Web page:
TECHNICAL SESSION: From virus biology to management strategies
Changes in prevalence of Potato virus Y strains in seed potato in Idaho and Washington, 2016-2019
Alexander Karasev - University of Idaho. Kelsie Green- University of Idaho, Cassandra Funke- University of Idaho, Lisa Tran- University of Idaho, Chris Benedict- WSU, Olga Nikolaeva- Univ of Idaho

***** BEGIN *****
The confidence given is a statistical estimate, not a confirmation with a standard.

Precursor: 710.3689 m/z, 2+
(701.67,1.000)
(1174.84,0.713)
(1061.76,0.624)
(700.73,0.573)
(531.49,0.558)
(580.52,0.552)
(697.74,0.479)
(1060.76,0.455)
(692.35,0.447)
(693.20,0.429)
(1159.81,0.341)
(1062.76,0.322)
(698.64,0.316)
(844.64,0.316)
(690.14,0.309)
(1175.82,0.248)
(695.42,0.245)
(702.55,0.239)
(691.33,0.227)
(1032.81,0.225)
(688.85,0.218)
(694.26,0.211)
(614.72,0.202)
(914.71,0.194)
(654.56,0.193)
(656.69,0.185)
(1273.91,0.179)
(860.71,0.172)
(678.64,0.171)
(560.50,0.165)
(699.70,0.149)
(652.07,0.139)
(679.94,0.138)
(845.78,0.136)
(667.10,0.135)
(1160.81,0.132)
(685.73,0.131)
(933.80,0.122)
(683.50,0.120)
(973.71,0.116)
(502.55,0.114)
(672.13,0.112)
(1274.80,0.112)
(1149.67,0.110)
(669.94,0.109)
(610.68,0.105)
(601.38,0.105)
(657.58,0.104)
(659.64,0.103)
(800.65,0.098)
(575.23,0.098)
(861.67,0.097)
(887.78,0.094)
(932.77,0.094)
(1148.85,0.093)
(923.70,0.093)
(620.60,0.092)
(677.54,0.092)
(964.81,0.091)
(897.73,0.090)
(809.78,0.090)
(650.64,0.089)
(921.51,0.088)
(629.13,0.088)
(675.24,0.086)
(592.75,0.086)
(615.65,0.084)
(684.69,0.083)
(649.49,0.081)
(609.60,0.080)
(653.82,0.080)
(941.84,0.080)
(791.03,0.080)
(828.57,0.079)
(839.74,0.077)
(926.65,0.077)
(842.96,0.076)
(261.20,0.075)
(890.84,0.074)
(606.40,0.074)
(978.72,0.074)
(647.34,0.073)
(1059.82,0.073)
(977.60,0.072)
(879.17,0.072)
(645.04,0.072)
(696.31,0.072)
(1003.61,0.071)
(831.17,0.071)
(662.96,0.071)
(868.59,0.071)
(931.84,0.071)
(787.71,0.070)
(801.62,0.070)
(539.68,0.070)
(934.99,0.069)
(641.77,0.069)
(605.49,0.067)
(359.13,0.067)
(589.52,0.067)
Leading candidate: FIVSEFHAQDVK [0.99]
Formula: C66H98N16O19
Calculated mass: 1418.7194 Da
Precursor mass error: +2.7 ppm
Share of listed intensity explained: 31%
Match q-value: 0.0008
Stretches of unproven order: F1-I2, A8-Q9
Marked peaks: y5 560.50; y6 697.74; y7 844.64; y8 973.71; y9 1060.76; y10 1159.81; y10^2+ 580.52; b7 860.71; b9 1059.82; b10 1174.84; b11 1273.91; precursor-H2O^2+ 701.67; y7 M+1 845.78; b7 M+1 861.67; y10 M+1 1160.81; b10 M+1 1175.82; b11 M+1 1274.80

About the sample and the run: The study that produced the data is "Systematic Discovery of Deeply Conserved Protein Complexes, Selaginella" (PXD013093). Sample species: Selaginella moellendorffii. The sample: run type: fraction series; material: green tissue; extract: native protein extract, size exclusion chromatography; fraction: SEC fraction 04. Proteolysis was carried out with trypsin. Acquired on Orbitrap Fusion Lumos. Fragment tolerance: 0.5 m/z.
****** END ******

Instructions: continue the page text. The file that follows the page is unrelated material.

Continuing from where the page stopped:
Potato virus Y (PVY) exists as a complex of strains, with multiple recombinants associated with tuber damage. Prevalence of strains was studied in the Idaho and Washington seed potato winter grow-out (WGO) trials, between 2016 to 2019. Foliar potato samples exhibiting mosaic during the WGO trials were collected and subjected to serological and molecular analyses using monoclonal antibodies and two sets of strain-specific primers probing most common recombinant junctions in PVY recombinants. In Idaho, prevalence of the non-recombinant strain PVYO was stable at around 3%, while the most prevalent strain of PVY was found to be PVYN-Wi, at approximately 70%, followed by PVYNTNa, at around 20%, with little changes during the period of observation. In the 2019 season, the latter two recombinants, PVYN-Wi and PVYNTNa together, represented more than 90% of all PVY positives found in Idaho seed potato lots. In Washington, a drastic transition occurred, from mostly non-recombinant PVYO and PVYN strains in 2016, to mainly PVYN-Wi and PVYNTNa strains in 2019. The contrasting strain compositions of PVY in Idaho and Washington seed potato may reflect very different production practices between specialty potato cultivars grown in western Washington, and processing potato cultivars grown in Idaho.